The state of votes
The well-known scenario
Toward the stabilization of Poland's political arena
Maria Dziumak | 2012. January 20. 13:39
In October 2011, the two main right-wing parties were competing for the votes. Polish electors have chosen the same political group as four years ago. A sign of an approval of its political programme? For a more accurate picture of their political victory the actions of the previous government and the specificities of the Polish political scene have to be analysed.
The parliamentary elections took place on 9th of October 2011 in Poland and resulted with the re-election of the leading political party, the Civic Platform (PO), which received 39% of votes. Thus, Civic Platform had defeated their main political rival, the Law and Justice (PiS), which obtained 29% of citizen’s vote. The interesting phenomenon on the Polish political scene was that the two main parties and the two biggest rivals are both on the right-wing. This provoked the unusual polarization of the Polish political scene which is nowadays divided between a liberal right party (PO) and more a conservative one (PiS).
Regarding that the leading party did not obtain the majority of votes, it is once again forced to create a coalition with Polish Popular Movement (PSL), a centrist agrarian party which was supported by 8 % of voters during the parliamentary elections. As it is the second term of this coalition, it seems legitimate to make some evaluations and remarks on actions taken by the government during its previous four year term and to draw some conclusions.
The first point of evaluation can be the retirement reform which the Civic Platform elaborated during the 2007 election campaign, namely the increase of pension for the retired. The reform introduced in 1999 by the previous parliament turned out to be too weak to withstand the wave of economic crisis in 2008, thus the former coalition faced serious difficulties not only in order to fulfil its electoral promises, but also to prevent the collapse of the pension system as a whole. Harsh measures like later retirement age and its adjustment of both men and women that was certainly not what citizens voted for.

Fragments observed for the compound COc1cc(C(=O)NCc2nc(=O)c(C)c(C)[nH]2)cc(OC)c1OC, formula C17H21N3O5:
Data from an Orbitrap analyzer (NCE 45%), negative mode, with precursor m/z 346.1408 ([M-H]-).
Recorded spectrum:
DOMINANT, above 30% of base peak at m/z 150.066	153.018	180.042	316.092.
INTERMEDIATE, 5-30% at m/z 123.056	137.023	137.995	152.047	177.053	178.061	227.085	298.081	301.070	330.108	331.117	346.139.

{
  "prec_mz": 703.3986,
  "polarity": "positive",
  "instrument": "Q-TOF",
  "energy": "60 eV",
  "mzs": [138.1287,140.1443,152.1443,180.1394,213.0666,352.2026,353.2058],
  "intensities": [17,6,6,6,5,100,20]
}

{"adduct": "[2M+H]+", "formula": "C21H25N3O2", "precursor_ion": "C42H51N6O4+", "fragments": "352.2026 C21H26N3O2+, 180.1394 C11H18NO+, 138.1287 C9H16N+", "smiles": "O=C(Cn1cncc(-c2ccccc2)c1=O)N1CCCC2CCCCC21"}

Another self-declared success of the ruling coalition PO-PSL also deserves to be looked upon critically. The state commission “Friendly State” (Przyjazne Panstwo) was aimed to simplify the country’s administration. As a result bureaucracy became even more incomprehensible for citizens and was occupied with issues that turned out not to be crucial regarding the economic needs of the society. As an example, the reform of GDP taxation can be cited: at first it was aimed it aimed at the reduction of 21% tax, finally ended up with its increase to 23%.
Finally, a positive result of the Polish economy during the economic crisis in Europe is considered to be the main success of the previous government by the public opinion and citizens. Nevertheless, economists strongly support the idea that this aspect cannot be seen as government’s virtue, since the large field of economy is independent of governmental actions. Thus, the most common argument that proves an effectiveness of Polish leading party seems to be irrelevant.
As far as Polish citizens and their attitudes are concerned, their disinterest is apparent. Many electors are not willing to take any decision at all (which consists of the 51% of polish voters this year). It seems that a small group of Polish voters takes into consideration the political programmes of each party and does evaluate critically the political actions led by each of them during their cadencies. However, the image of the leader tends to overshadow the score of the party. Therefore, the elections become more and more a contest of personalities than a choice of the nation’s representatives.